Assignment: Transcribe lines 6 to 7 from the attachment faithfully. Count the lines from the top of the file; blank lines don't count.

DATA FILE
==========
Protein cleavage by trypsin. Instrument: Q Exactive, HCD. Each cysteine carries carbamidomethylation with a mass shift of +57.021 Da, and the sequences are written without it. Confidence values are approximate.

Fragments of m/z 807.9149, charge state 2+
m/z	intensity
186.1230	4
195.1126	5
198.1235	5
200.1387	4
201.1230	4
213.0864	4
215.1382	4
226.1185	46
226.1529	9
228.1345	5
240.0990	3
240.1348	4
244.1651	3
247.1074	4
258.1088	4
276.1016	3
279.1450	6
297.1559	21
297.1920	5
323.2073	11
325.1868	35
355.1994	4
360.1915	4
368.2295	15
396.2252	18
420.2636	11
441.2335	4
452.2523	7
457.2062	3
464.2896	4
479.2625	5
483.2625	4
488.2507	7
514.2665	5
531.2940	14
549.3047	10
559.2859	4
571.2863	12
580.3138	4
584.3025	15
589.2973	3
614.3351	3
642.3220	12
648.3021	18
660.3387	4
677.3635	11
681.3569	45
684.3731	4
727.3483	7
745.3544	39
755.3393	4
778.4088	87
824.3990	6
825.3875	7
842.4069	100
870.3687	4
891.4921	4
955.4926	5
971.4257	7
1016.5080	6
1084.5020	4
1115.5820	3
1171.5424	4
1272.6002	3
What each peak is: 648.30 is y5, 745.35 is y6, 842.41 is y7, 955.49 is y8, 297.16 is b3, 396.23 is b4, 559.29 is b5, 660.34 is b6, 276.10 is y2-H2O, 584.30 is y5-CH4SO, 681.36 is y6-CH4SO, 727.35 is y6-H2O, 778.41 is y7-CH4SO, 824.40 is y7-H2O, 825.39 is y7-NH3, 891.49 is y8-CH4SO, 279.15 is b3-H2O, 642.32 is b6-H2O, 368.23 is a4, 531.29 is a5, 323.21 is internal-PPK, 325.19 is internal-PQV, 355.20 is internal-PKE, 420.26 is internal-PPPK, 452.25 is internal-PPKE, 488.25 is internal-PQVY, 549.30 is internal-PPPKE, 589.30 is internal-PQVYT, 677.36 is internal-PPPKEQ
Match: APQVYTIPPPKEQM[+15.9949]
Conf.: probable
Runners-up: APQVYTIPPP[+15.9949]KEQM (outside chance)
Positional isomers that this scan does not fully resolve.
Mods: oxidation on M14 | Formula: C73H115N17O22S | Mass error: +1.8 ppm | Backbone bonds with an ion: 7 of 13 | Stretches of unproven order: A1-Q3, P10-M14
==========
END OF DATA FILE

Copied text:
198.1235	5
200.1387	4